Make Your Case: Game Instructions
See below how you can turn on navigation to complete the game in one class period. Also see how you can save a partially played game so you can resume it at the same point later on.
Register: Players register individually or in teams as counsel representing either the plaintiff (bicyclist) or the defendant (driver).
Opening Statements: Following registration, the attorneys select evidence for their opening statements. Players receive feedback and earn points by selecting items from their notes that will contribute to an effective case.
Scoring: As the trial proceeds, students will continue to receive points for making good decisions on behalf of their client. The point totals for each side are displayed on screen throughout the game. These scores reflect the proficiency of the attorneys, not the merits of their respective cases.
Questioning: After opening statements, two witnesses for the plaintiff (the bicyclist and the police officer) and two for the defendant (the driver and the eyewitness) are questioned. Players select the questions they will ask. If players are uncertain of which question to ask, they may review the case file before deciding. The case file contains summaries of the witness’ depositions as well as a diagram of the accident, a police report, and a tip sheet titled “When Do I Object?”
Objections: A player may object to an attorney’s question or a witness’ answer by clicking the objection button. Players may then replay the last question, check the case file, or choose what rule of evidence is at issue (relevance, speculation, or hearsay). The judge rules on all objections. If the objection is sustained, or accepted, the player earns points. If it is overruled, or rejected, the player loses points.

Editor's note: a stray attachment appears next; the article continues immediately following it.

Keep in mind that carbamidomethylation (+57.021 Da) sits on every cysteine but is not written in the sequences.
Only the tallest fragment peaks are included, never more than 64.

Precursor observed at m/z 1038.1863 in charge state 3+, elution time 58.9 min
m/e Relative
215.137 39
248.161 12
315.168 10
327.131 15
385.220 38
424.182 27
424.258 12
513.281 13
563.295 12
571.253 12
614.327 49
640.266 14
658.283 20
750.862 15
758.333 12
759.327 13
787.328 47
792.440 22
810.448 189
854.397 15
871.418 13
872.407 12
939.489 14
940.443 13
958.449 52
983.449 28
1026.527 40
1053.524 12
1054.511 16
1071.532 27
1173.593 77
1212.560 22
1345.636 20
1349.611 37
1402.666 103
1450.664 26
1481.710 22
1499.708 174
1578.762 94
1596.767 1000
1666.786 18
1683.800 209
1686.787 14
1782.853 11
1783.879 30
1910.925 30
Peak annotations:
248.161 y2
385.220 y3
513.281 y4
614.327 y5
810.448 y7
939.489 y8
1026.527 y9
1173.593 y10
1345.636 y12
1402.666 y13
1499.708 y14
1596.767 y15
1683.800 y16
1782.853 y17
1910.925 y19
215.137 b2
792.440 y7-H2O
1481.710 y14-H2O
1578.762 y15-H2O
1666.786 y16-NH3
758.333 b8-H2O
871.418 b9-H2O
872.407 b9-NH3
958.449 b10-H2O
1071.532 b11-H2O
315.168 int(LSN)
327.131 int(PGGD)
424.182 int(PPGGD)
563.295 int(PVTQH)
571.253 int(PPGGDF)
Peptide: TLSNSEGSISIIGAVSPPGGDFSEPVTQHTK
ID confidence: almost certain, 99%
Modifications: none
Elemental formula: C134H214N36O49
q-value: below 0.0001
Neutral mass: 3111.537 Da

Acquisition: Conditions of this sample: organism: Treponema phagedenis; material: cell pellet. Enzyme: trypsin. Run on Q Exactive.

Closing Arguments: Once all four witnesses have testified, the judge instructs the jury on how to apply the law in the case. The trial then ends with closing arguments. Players choose what to emphasize in their closing statements. Each closing argument will only mention items that were introduced as evidence during the trial. Hence, the players who introduced stronger evidence in support of their case will have stronger closing arguments and will earn more points.
Jury Deliberation: Following closing arguments, the jury deliberates the following questions:
- To what degree, if any, did the defendant cause the plaintiff to suffer damages in the accident?
- Depending on the defendant’s responsibility, how much should he pay the plaintiff? (This amount is calculated by multiplying the defendant’s percentage responsibility by the amount of damages suffered by the plaintiff.
The Verdict: Finally, the jury returns its verdict, which is based on how an average jury would be likely to respond to the evidence presented.
Juror Interviews: After the verdict is delivered, students may interview three of the jurors for feedback on the trial. The jurors’ responses will depend upon the evidence presented during the trial.
Concluding the Lesson: After students have played the game, you may want to discuss some of the following questions with the class: